The Mad, Fairytale World of Drug Approval in Canada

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Gerry Jeffcott, of 360 Public Affairs, gave a presentation for the CCSN on the drug approval process in Canada on March 27, 2014. He outlines the divide between public and private networks, cost management, as well as the review and approval process for pharmaceuticals in Canada.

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The Mad, Fairytale World of Drug Approval in Canada

  1. 1. The Mad, Fairy-tale World of Drug Approval in Canada! CCSN Webinar Presentation March 27, 2014 Gerry Jeffcott Senior Associate, 3Sixty Public Affairs
  2. 2. Presentation Overview • The Canadian medication review and approval process • Health Canada • The PMPRB • National HTA processes • Public plans • Private plans • Uncrating the annual Canadian pharmaceuticals bill • Hospitals • Public payers • Private payers • Pharmaceuticals cost management • Public plans • Private plans
  3. 3. Canadian Pharmaceutical Review and Approvals Process Step 1 – Marketing Authorization Health Canada review Safety, efficacy and manufacturing quality Notice of Compliance (NoC) / Notice of Compliance with conditions (NoC/c) Product monograph outlines indications covered and clinical claims which can be made Step 2 – Pricing Review Patented Medicines Prices Review Board (PMPRB) review Maximum Average Potential Price (MAPP) established Step 3 – Reimbursement Review Common Drug Review (CDR) Expert review of comparative clinical and cost-effectiveness for most new medicines Formulary listing recommendation issued (list, do not list or list with conditions) Pan-Canadian Oncology Drug Review (pCODR) Expert review of comparative clinical and cost-effectiveness for oncology medications Formulary listing recommendation issued (list, do not list or list with conditions) Local /Regional Review (For generics and older medications) Expert review of comparative clinical and cost-effectiveness Formulary listing recommendation issued (list, do not list or list with conditions) Step 4 – Jurisdictional Formulary Decision-making Public Drug Benefit Plan review of expert committee recommendations For consideration of jurisdictional budgetary capacity, plan characteristics, determination of clinical criteria (if any), price and utilization negotiations and reimbursement status Formulary listing decision issued / Inclusion on formulary or and / or
  4. 4. Federal Reviews • Responsible for protecting Cdns’ health and well-being • Regulatory authority charged with ensuring medicines are safe, effective and manufactured appropriately • NoCs outline indications and allowable clinical clams • Cost / prices are not considered • Ensures that prices for patented medicines sold in Canada are not “excessive” • Determines the maximum (factory-gate) prices that can be charged in Canada for patented medications • Also regulates the level of price increase manufacturers may take on an annual basis Health Canada review Safety, efficacy and manufacturing quality Notice of Compliance (NoC) / Notice of Compliance with conditions (NoC/c) Product monograph outlines indications covered and clinical claims which can be made Patented Medicines Prices Review Board (PMPRB) review Maximum Average Potential Price (MAPP) established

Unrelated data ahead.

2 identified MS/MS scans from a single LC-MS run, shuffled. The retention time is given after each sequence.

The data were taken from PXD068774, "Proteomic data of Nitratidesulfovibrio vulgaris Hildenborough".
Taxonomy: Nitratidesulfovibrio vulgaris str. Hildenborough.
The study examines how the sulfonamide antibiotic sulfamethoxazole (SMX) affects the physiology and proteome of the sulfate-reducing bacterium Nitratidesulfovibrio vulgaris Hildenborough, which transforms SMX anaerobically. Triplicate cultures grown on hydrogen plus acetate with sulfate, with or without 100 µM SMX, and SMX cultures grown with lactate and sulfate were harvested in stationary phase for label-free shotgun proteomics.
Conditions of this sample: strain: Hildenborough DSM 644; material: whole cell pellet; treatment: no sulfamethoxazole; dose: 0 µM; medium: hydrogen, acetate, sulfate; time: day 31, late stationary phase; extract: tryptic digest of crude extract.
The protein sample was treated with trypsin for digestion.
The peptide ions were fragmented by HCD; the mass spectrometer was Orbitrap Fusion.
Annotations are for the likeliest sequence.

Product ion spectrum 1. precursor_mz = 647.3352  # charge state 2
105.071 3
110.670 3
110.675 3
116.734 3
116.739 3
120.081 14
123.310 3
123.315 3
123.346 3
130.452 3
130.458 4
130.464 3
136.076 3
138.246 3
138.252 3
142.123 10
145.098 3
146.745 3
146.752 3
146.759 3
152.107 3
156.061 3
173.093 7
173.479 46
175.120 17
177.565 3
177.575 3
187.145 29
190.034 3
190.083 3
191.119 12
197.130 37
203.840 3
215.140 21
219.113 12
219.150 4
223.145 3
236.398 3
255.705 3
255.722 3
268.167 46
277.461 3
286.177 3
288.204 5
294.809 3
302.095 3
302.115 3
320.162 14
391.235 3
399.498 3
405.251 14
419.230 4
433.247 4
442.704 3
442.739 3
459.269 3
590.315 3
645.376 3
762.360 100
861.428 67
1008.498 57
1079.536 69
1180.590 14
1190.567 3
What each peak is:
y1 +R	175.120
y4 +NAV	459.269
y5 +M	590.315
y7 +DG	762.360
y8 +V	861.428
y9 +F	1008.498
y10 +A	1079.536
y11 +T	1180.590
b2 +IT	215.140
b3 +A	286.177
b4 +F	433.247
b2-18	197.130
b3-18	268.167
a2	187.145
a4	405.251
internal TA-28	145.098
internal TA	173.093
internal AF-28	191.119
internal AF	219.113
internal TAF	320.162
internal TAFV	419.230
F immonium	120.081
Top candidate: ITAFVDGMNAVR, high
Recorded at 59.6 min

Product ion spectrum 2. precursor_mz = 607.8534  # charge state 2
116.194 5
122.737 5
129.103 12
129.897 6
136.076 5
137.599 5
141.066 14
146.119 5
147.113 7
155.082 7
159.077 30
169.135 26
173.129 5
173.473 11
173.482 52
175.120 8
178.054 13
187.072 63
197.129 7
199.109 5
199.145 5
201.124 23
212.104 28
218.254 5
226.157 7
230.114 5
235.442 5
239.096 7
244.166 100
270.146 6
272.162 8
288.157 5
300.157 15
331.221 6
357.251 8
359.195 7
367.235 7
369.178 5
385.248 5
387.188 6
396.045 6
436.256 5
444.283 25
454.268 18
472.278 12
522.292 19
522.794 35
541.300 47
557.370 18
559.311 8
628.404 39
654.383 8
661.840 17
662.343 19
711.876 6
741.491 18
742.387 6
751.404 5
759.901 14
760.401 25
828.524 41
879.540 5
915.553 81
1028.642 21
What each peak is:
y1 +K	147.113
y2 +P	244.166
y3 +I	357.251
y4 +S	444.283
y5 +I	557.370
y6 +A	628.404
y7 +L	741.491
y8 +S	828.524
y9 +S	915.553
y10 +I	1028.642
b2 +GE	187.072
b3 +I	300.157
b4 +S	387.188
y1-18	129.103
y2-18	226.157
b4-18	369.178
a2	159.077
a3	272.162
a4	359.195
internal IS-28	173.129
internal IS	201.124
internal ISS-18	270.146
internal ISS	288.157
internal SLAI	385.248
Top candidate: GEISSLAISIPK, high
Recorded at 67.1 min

5. 5. National HTA Reviews • Independent agencies created and governed by their sponsoring jurisdictions • Responsible for conducting comparative clinical and cost- effectiveness reviews • Produce non-binding, scientifically-based, expert recommendations addressing whether a medication should be reimbursed and under what circumstances • Generally “No means no and yes means maybe” Common Drug Review (CDR) Expert review of comparative clinical and cost- effectiveness for most new medicines Formulary listing recommendation issued (list, do not list or list with conditions) Pan-Canadian Oncology Drug Review (pCODR) Expert review of comparative clinical and cost- effectiveness for oncology medications Formulary listing recommendation issued (list, do not list or list with conditions) or
  6. 6. Formulary Decision-making (Public Plans) • Public drug plans vary widely, but all determine coverage on their drug benefit plan formularies • All rely on advice from local expert review committees; Some conduct additional HTA reviews after CDR/pCODR • All consider: • Budgetary capacity • Plan characteristics • Determination of clinical criteria (if any) • Price and utilization negotiations Public Drug Benefit Plan review of expert committee recommendations For consideration of jurisdictional budgetary capacity, plan characteristics, determination of clinical criteria (if any), price and utilization negotiations and reimbursement status Formulary listing decision issued / Inclusion on formulary Local /Regional Review (For generics and older medications) Expert review of comparative clinical and cost- effectiveness Formulary listing recommendation issued (list, do not list or list with conditions)